Enhancing the Quality of Work-based Beginning Farmer Training Programs Through Trainer Professional Development

Project Overview

Project Type: Professional Development Program
Funds awarded in 2017: $74,107.00
Projected End Date: 12/31/2019
Grant Recipient: Dairy Grazing Apprenticeship
Region: North Central
State: Wisconsin
Project Coordinator:
Laura Paine
University of Wisconsin-Madison


  • Agronomic: grass (misc. annual), grass (misc. perennial), hay
  • Animals: bovine
  • Animal Products: dairy
  • Miscellaneous: Well managed pasture


  • Animal Production: grazing management, grazing - rotational, rangeland/pasture management
  • Education and Training: farmer to farmer, mentoring, networking, technical assistance, workshop
  • Farm Business Management: apprentice/intern training, business planning, farm succession, financial management, labor/employment, land access, new enterprise development, risk management
  • Production Systems: agroecosystems, holistic management, organic agriculture
  • Sustainable Communities: analysis of personal/family life, employment opportunities, leadership development, new business opportunities, partnerships, quality of life, social networks

    Proposal abstract:

    Apprenticeship is a time-honored means of passing on the skills of many trades. Dairy Grazing Apprenticeship (DGA) is the first beginning farmer training program registered as a formal Apprenticeship with the U.S. Department of Labor. DGA provides not only hands-on, work-based training, but a pathway to farm ownership under the guidance of more than 100 approved farmer-trainers (Masters) in nine states. Most DGA Masters are mid-career farmers interested in helping professionalize profitable, grazing-based dairy farming. Several are training their second or third Apprentice. This comprehensive dairy farm management program ensures that trainees gain skills in low cost managed grazing practices that enhance soil health, protect water quality and provide high quality habitat. As the dairy industry trends toward consolidation and confinement, DGA trains the next generation of skilled pasture managers who can run profitable, environmentally sound, family-scale dairies. Investing in professional development for farmer-trainers will contribute to the sustainability of the dairy industry by creating a culture of skills transfer.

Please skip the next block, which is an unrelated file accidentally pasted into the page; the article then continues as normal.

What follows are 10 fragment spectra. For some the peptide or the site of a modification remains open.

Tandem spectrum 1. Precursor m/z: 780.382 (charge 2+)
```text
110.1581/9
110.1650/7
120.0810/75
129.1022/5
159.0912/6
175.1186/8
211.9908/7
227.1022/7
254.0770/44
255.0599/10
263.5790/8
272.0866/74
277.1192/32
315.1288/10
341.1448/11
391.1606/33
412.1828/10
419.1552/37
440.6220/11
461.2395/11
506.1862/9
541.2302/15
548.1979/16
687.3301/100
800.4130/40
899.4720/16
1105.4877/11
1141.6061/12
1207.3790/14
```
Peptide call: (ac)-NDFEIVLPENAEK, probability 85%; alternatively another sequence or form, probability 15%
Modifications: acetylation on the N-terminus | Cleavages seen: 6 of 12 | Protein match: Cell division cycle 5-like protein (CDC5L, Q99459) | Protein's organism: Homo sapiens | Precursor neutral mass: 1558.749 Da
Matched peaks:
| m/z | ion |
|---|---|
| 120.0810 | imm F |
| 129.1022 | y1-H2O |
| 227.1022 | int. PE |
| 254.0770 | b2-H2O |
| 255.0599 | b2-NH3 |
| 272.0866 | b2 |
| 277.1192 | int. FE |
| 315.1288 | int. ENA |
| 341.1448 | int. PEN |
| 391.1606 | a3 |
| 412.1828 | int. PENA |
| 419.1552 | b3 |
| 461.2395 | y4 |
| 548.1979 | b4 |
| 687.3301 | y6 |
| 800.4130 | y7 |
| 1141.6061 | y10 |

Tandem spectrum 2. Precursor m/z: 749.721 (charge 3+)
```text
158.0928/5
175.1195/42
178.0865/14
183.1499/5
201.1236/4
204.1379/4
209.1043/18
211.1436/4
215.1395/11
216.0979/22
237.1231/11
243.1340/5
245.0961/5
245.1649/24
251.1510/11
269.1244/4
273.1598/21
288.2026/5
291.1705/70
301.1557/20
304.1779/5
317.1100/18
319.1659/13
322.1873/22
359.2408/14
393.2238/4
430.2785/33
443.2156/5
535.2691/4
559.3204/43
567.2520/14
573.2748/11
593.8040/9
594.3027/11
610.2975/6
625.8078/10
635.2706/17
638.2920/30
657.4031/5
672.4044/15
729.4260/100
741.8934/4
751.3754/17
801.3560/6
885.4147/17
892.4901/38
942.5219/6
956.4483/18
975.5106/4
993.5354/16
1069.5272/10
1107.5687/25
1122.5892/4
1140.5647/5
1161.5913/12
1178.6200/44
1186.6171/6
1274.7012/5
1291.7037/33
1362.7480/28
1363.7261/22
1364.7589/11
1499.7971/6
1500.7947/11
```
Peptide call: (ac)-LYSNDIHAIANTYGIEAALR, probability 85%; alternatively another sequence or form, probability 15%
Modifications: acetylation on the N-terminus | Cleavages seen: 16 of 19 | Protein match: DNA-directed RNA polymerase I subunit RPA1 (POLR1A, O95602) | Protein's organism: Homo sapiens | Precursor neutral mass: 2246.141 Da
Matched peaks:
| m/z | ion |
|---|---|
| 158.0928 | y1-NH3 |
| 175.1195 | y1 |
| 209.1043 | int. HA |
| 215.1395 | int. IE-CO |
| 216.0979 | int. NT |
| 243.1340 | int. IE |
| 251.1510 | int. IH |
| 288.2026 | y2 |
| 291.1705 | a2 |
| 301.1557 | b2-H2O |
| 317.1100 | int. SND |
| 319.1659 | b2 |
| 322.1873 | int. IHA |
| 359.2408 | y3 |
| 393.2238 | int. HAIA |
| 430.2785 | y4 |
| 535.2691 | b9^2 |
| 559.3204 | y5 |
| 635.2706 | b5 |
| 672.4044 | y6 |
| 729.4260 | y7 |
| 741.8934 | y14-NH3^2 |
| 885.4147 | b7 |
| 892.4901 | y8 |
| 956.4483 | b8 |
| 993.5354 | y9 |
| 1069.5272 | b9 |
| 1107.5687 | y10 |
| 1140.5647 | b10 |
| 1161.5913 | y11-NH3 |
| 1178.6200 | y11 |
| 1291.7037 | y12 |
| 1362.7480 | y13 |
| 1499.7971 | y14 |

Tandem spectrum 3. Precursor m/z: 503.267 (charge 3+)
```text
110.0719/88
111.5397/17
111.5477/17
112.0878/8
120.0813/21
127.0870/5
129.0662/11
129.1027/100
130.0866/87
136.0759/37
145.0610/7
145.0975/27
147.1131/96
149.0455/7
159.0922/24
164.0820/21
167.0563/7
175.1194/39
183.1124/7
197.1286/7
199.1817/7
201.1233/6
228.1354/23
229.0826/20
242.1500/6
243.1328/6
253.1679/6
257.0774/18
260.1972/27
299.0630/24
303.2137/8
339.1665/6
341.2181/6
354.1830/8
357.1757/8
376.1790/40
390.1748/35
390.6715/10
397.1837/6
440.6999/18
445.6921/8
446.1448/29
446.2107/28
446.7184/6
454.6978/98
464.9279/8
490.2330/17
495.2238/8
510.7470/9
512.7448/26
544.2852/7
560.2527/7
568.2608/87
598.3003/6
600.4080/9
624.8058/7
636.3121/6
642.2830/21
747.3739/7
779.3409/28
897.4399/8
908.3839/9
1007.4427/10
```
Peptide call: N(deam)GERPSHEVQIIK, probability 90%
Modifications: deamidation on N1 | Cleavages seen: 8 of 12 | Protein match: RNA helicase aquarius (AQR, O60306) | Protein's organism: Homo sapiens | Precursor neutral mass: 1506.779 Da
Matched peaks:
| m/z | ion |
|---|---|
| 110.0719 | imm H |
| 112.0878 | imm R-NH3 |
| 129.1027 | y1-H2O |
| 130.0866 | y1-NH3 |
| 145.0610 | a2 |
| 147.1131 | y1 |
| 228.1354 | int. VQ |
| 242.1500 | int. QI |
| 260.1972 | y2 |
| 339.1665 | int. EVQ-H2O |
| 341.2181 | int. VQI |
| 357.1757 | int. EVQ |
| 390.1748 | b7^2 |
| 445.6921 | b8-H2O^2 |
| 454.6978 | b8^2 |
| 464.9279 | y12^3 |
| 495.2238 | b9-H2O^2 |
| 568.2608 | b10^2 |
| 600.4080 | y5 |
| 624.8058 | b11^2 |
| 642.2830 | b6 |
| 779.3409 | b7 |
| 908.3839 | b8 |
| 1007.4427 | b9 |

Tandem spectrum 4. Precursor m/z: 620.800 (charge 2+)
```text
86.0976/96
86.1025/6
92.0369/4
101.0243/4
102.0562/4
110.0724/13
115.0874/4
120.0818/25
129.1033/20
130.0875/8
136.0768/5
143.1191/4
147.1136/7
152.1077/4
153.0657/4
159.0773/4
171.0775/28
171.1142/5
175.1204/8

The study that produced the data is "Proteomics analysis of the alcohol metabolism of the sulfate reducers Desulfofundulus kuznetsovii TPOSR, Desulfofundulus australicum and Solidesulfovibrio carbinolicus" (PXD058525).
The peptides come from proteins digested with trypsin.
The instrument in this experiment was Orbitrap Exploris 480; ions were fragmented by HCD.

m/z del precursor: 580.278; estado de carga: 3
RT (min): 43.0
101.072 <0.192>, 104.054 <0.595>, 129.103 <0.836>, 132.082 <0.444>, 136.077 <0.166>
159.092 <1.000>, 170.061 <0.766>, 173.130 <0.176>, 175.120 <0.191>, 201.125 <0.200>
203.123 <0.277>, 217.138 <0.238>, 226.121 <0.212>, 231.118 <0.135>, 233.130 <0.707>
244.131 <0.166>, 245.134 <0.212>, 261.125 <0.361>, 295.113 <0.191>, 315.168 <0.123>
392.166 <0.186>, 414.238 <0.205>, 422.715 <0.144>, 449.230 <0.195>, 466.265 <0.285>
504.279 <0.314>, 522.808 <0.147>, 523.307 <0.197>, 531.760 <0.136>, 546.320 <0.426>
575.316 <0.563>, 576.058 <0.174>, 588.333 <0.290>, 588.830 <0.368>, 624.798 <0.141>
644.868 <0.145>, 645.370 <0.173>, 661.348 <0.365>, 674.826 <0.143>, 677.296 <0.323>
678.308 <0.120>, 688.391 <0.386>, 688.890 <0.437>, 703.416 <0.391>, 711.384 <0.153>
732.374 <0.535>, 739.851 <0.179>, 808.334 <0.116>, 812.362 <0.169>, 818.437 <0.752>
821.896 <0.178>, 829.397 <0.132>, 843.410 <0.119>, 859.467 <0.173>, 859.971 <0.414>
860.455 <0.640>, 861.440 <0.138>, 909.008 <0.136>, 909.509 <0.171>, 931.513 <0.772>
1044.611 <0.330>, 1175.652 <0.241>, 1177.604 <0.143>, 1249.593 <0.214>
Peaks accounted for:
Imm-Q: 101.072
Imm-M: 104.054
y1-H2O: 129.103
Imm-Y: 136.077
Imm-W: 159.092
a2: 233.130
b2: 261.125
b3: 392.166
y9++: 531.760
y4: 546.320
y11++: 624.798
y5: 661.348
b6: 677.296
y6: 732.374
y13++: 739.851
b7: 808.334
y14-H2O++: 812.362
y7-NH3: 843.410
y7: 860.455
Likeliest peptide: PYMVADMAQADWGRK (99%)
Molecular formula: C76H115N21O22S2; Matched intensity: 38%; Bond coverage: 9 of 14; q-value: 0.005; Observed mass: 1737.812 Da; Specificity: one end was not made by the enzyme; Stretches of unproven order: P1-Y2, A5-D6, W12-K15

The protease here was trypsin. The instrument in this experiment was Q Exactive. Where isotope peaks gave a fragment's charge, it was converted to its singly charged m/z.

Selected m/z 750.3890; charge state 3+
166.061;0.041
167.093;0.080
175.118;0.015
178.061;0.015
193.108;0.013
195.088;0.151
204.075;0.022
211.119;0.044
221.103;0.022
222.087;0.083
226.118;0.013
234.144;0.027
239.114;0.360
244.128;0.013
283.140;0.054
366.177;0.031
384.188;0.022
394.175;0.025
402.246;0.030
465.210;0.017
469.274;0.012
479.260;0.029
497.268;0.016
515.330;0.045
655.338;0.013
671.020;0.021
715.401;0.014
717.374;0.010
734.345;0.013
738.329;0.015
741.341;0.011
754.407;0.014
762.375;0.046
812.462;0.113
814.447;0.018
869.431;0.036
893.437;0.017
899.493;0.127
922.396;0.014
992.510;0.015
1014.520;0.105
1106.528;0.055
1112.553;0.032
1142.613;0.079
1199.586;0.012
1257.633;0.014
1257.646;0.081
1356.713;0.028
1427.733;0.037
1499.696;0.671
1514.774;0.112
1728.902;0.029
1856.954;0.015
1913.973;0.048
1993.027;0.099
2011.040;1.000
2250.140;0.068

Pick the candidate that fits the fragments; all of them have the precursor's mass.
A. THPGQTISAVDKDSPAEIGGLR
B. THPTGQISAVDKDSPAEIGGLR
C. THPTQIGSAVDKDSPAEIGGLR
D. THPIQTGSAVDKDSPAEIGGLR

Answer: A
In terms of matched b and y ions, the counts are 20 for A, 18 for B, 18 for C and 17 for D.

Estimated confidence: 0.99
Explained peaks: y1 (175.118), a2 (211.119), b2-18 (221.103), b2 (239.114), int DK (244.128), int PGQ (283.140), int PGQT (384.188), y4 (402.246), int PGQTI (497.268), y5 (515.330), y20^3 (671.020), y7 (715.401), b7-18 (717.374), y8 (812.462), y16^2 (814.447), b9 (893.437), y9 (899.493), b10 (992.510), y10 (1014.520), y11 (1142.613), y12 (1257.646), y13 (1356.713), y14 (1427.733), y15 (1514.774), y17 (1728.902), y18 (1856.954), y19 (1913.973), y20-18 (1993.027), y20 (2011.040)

The goal of this two-year project is to enhance the learning experience of aspiring dairy farmers by training their trainers. Experienced farmers have the technical skills needed, but often lack the teaching skills and tools to be effective trainers. Two identified areas of needed professional development are: 1) adult learning styles, coaching, and mentoring practices, and 2) curriculum development for dairy grazing technical training modules. They will be delivered to DGA Masters and other farmer-mentors via workshops, a conference seminar, group and individualized trainings, webinars, and the DGA website.

    Project objectives from proposal:

    The overarching objective of this project is to enhance the learning experience of aspiring and beginning farmers as they participate in DGA and other work-based training programs and mentoring relationships, with the ultimate goal of contributing to their success as farmers. We will accomplish this by providing professional development to their trainers, including dairy farmers serving as DGA Masters, other farmer-mentors, and agricultural professionals who work with beginning farmers.


    Short-term: learning outcomes

    As a result of the professional development materials and training provided through this project, approximately 200 participants will increase their ability to recognize and adapt training to different adult learning styles and will gain skills in understanding individual motivations and goals of aspiring farmers, allowing them to adapt their training programs to the unique needs of each learner. As a result, more mentoring relationships will succeed, and a higher percentage of DGA Apprentices will complete the two-year program.